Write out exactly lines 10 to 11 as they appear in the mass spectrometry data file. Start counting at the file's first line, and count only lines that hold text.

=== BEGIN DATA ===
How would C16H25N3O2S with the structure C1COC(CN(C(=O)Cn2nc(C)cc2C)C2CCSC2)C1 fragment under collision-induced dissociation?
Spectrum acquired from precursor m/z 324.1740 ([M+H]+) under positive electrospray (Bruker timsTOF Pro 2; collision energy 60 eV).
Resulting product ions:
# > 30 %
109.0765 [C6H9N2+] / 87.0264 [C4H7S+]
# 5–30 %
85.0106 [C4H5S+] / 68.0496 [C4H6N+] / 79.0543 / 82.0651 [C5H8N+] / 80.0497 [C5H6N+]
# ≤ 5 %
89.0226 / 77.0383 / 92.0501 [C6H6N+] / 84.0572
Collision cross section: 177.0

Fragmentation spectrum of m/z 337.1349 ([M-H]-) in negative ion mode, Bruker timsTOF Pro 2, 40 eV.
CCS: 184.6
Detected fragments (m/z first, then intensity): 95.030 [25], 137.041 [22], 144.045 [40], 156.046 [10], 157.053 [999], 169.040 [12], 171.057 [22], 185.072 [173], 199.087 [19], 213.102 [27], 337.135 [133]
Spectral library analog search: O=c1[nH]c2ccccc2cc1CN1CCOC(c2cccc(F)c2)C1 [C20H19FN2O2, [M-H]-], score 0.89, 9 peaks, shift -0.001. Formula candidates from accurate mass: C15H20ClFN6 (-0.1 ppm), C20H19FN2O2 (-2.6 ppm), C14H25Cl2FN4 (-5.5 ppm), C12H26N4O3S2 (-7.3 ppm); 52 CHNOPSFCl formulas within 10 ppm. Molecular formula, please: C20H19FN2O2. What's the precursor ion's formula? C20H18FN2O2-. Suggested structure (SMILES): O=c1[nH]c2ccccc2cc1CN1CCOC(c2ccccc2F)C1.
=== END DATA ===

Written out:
Collision cross section: 177.0

Fragmentation spectrum of m/z 337.1349 ([M-H]-) in negative ion mode, Bruker timsTOF Pro 2, 40 eV.